In another area of the page, I have a block-level element set to 100% the width of its parent element, which is also 100% the width of its parent, with none of them having any margins or padding.  The expected result is that the “innermost” element will be as wide as its parent, and that element as wide as its parent.  Does IE5.5 do this?  Of course not—that would be too easy.  Instead it leaves a roughly-one-em gap to the left.  Oh, and the links in about half the lists simply fail to respond to user interaction of any kind.  The link text becomes plain old ordinary text for no apparent reason.

I’m really beginning to loathe IE/Win.  Sure, sure, NN4.x is worse, but I’ve stopped worrying about how it renders pages (by dint of hiding most styles from it) and I don’t even try to script for it.  Thus IE/Win now occupies the “most unforgivably broken browser” slot in my life.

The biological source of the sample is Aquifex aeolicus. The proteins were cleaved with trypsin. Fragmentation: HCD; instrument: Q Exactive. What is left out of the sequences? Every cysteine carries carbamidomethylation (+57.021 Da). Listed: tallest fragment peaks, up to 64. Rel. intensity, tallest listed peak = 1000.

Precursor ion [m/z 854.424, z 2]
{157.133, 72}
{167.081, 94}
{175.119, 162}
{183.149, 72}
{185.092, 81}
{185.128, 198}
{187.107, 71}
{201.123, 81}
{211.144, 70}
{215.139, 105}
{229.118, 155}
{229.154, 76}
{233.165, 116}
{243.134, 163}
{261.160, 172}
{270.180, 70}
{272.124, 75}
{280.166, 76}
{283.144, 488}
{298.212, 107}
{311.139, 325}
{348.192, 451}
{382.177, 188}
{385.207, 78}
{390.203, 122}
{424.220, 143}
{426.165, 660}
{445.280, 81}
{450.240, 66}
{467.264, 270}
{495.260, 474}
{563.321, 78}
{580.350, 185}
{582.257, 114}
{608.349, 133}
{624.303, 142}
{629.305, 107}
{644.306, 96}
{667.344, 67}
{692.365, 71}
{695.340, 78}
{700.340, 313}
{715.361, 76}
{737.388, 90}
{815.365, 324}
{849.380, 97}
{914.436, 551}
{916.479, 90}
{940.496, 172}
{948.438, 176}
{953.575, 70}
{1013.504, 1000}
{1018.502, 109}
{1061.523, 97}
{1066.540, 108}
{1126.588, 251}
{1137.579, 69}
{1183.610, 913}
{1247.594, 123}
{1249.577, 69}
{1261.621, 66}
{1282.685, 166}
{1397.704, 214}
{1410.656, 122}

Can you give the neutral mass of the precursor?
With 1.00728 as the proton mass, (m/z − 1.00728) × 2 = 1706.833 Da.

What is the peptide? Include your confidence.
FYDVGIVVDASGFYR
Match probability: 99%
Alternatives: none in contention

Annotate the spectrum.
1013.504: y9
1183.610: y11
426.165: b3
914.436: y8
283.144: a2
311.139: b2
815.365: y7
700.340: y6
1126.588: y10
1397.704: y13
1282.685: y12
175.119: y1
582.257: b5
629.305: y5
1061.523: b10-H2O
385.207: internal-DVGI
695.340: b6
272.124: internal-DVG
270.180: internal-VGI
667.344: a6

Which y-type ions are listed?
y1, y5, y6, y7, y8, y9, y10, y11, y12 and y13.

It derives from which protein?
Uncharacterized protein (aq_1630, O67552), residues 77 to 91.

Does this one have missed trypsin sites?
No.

I should learn not to talk about music until I’ve had a chance to listen to it a few times.  My opinion of Gravity has sharply improved in the past week.  I really started to like it when I told iTunes to always skip track 9.  Gravity still hasn’t grabbed me the way Spiritual Machines did this time last year, but it’s still darned good.

The Buffy the Vampire Slayer fan in your life is likely to find the Buffy Sex Chart amusing on some level.  I found myself remembering the relationship charts that were drawn up in an attempt to map the emotional landscape of Twin Peaks—which was, let’s admit, only possible if you extended the chart into several more dimensions than the usual three.  I was also reminded of an analysis of the show’s vampire population ecology I spotted recently.  It’s  a population-dynamics paper with equations and graphs and everything, although it’s written specifically to be understandable even if you don’t follow the math.  Now that’s über-geekitude for you.  I love it.